Pronoun processing in post-stroke aphasia: a meta-analytic review of individual data

Seçkin Arslan*, Cecilia Devers, Silvia Martínez Ferreiro

*Corresponding author for this work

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    Pronouns constitute a heterogeneous class of linguistic elements, allowing for expression of referential relationships. Pronouns have an important place in daily communication which speakers and listeners rely heavily on for. Aphasia literature has evidenced that pronoun processing is impaired in people with aphasia (PWA), although explanations underpinning pronoun impairments are mixed. To address this, through a systematic literature review, we identified 42 studies which examined pronoun processing (both production and comprehension) in 474 PWA across 16 different languages. An initial meta-analysis was conducted on the overall data with all PWA and pronoun conditions with an outcome measure indicating whether or not pronoun processing is individually impaired in PWA. Further meta-analytic models were built to compare certain conditions of particular interest (e.g. reflexives vs object pronouns, object vs subject wh-pronouns) in an attempt to further disentangle the explanations behind their difficulty in use. Outputs from our meta-analysis suggest that: (i) a form of pronoun impairment is consistently present in aphasia regardless of aphasia type, fluency or language spoken; (ii) pronoun variables show selectivity in their impairment, for instance, reflexives are better preserved over object pronouns, and the subject-advantage in who-pronouns is language-selective; and (iii) other important linguistic variables that largely predict pronoun impairments include aspects like argument position of subject/object phrases, case marking, cliticization, and the presence of relative clause constructions. These outputs are discussed in relation to neurolinguistic hypotheses that predict pronoun impairments in aphasia.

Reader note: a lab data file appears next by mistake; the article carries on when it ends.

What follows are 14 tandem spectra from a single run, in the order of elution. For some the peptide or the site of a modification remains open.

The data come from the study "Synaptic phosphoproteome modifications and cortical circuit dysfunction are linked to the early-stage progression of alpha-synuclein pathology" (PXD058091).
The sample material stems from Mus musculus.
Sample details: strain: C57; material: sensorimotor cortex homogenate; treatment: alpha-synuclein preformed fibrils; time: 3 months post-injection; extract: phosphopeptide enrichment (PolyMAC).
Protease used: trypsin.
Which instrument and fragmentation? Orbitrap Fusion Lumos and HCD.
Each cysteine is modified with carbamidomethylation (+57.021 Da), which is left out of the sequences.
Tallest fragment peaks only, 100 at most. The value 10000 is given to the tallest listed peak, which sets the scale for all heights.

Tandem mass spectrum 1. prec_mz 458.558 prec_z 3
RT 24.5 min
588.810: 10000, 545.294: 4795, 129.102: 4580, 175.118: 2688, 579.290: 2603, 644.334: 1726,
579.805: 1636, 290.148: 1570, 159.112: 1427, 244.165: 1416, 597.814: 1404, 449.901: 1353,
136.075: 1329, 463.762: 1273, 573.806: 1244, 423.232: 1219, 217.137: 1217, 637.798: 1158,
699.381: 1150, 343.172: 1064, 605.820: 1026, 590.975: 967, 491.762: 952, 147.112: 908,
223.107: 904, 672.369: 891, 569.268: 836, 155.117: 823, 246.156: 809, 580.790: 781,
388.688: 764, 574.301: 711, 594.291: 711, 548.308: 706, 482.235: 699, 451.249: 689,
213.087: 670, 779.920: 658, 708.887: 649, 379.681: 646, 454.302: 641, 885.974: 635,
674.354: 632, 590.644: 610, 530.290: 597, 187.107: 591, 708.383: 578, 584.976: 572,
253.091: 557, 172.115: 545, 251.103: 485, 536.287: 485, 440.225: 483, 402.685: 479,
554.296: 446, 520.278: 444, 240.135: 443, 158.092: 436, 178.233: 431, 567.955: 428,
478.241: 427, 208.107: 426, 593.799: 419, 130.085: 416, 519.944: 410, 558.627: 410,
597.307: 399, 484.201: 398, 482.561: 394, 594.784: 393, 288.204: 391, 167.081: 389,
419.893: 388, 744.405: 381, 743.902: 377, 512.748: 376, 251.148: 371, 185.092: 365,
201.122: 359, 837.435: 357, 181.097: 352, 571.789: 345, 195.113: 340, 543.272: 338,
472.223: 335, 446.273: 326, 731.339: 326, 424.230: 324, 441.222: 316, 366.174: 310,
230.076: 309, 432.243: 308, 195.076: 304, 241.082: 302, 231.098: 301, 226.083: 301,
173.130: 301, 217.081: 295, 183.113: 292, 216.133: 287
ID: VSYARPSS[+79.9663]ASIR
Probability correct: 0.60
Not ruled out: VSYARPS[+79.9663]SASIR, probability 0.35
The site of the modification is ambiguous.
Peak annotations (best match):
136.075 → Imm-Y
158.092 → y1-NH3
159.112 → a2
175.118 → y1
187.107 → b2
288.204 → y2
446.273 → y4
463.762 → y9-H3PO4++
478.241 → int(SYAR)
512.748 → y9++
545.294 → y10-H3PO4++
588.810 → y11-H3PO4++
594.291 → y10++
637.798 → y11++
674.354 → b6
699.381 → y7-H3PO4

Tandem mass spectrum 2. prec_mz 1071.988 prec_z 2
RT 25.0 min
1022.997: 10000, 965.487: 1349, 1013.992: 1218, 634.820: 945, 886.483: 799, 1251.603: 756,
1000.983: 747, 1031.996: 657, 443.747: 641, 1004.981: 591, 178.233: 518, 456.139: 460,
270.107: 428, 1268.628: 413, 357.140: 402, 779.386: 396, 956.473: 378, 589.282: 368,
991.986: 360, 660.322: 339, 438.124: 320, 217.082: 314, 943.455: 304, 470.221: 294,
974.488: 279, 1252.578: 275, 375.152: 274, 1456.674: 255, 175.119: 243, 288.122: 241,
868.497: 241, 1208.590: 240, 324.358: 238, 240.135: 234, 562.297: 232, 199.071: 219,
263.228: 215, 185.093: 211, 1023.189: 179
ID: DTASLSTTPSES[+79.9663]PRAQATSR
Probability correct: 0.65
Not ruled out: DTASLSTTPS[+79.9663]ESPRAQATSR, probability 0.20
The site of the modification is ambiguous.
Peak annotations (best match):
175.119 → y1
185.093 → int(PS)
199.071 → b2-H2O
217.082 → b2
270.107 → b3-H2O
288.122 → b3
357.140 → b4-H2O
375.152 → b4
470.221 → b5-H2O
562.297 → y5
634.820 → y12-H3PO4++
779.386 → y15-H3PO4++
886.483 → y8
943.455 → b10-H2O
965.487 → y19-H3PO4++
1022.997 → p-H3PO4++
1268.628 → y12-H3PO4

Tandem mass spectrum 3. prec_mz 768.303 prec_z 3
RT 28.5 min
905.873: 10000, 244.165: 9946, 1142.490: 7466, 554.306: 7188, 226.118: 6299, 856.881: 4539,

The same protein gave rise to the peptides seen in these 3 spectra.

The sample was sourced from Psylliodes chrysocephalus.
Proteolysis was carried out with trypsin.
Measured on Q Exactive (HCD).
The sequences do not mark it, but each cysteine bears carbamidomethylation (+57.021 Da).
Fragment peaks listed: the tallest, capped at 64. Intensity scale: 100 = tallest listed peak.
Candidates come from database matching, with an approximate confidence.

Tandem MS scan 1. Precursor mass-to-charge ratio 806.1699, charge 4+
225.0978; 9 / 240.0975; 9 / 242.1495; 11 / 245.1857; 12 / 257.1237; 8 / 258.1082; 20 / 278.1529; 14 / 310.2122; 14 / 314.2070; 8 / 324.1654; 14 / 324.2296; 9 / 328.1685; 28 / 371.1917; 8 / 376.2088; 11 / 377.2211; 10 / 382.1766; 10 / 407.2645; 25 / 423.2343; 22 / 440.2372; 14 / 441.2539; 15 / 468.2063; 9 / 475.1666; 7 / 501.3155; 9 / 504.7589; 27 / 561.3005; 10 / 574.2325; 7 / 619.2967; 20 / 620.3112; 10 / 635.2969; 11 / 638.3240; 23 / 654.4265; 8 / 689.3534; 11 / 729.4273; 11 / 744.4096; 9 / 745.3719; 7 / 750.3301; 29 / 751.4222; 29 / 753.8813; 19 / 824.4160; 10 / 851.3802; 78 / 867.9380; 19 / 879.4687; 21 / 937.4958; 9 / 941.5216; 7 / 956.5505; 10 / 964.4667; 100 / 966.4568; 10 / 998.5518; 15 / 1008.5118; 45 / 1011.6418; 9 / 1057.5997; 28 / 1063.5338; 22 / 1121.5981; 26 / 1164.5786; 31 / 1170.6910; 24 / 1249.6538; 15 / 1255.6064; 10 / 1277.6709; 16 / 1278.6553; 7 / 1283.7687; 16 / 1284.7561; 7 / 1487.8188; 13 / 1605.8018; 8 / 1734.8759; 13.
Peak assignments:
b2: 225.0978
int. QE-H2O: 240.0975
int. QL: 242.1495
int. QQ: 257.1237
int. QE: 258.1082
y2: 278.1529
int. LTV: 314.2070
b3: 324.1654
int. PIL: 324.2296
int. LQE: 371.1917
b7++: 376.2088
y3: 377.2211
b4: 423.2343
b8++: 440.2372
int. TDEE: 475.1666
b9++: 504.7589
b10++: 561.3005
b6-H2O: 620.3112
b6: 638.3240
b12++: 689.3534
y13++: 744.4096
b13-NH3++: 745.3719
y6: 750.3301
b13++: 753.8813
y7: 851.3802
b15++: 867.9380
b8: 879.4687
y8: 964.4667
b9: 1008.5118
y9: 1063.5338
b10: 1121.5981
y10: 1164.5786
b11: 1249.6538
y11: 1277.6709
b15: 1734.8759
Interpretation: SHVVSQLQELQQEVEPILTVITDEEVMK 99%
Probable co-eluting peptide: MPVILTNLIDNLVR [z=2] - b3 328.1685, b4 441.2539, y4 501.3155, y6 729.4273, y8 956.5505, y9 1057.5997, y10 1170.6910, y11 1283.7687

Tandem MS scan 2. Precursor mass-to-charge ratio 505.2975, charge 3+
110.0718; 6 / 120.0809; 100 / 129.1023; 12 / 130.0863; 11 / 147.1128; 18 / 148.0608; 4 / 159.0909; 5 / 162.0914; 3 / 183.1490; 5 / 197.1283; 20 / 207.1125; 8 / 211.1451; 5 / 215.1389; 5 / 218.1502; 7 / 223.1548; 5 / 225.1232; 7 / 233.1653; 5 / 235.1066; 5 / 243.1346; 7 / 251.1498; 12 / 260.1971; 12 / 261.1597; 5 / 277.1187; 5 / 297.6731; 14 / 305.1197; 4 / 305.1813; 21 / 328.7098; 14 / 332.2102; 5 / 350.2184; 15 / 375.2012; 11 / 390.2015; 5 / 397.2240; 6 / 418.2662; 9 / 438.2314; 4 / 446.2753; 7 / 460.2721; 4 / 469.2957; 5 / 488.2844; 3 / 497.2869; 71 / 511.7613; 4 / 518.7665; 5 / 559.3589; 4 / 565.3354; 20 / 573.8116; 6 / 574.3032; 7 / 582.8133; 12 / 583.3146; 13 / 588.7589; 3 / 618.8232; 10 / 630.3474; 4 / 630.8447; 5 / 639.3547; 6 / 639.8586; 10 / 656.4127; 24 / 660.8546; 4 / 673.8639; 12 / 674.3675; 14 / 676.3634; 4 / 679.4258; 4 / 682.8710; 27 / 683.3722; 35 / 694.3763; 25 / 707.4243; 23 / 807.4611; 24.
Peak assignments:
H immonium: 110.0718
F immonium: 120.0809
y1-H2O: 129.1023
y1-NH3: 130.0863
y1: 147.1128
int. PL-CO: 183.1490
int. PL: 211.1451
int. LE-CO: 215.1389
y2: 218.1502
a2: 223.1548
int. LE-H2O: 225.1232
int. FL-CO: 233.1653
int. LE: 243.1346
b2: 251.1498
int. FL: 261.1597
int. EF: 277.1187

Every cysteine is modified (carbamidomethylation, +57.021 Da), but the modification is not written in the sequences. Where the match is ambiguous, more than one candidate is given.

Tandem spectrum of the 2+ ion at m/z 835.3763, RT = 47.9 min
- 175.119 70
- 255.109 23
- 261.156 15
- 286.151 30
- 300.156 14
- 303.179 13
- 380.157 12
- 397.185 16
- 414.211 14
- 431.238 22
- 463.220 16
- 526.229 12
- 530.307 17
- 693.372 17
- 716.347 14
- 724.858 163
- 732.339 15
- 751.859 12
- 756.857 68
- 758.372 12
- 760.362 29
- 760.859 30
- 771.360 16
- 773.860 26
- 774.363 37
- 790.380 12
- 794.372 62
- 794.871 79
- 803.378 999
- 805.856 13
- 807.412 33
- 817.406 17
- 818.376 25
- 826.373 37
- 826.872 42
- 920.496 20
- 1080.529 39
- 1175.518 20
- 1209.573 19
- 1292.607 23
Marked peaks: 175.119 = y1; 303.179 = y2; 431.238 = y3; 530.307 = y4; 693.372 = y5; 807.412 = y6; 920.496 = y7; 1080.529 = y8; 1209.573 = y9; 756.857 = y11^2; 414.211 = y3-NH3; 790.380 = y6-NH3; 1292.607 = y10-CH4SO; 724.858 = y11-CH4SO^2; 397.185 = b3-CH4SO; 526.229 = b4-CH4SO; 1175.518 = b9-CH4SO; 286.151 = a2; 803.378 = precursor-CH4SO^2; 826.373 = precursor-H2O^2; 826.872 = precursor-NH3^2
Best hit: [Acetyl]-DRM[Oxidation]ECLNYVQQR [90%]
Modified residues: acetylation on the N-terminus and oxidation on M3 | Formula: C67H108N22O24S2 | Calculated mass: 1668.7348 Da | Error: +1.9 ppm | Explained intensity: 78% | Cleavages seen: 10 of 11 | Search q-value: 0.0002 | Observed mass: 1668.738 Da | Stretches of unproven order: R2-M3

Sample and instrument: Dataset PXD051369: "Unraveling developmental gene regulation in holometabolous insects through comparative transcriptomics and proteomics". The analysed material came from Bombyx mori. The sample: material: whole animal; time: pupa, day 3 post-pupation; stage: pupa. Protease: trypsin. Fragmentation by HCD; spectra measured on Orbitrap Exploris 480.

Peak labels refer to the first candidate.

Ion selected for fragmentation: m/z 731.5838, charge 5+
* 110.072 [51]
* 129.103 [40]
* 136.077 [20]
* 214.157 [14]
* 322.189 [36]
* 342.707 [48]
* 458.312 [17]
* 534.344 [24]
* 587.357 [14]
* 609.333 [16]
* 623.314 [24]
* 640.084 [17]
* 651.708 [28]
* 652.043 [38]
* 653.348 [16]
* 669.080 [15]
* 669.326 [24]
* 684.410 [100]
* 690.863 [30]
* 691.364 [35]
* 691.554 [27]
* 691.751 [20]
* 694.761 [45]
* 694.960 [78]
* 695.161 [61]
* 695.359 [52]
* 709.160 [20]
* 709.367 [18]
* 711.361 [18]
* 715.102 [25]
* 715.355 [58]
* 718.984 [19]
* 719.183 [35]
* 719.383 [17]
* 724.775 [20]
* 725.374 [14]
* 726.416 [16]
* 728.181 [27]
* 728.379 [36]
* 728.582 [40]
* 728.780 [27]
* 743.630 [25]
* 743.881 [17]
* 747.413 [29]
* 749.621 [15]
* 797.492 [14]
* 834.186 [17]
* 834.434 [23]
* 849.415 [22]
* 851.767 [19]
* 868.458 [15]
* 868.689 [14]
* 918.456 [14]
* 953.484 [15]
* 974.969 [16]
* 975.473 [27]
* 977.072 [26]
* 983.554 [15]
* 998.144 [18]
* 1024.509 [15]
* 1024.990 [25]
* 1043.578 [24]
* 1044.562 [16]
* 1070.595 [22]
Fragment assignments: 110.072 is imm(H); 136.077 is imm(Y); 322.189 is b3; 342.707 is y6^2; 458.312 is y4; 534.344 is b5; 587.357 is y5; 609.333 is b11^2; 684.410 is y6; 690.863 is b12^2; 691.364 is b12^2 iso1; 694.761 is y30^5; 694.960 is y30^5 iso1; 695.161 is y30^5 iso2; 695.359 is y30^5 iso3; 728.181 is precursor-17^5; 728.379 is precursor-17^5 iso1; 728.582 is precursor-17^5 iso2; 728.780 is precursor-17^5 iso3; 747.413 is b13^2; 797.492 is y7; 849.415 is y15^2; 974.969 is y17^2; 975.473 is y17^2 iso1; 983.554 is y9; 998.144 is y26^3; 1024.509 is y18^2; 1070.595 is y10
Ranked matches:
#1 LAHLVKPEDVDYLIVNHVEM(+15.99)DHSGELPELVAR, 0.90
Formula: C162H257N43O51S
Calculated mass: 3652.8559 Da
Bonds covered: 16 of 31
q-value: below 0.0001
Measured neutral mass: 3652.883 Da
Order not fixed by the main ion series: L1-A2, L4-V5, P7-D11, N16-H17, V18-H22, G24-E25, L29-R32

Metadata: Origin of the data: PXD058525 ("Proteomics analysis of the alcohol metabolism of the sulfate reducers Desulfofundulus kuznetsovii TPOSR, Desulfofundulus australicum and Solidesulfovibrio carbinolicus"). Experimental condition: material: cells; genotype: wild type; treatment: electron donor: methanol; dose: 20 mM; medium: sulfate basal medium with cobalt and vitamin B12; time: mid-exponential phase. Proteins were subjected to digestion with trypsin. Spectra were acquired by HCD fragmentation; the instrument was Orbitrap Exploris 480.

Original languageEnglish
    Article number101005
    Pages (from-to)1-20
    Number of pages20
    JournalJournal of Neurolinguistics
    Publication statusPublished - Aug 2021

    Bibliographical note

    Copyright the Author(s) 2021. Version archived for private and non-commercial use with the permission of the author/s and according to publisher conditions. For further rights please contact the publisher.


    • pronoun
    • aphasia
    • referential elements
    • pronoun impairment
    • sentence processing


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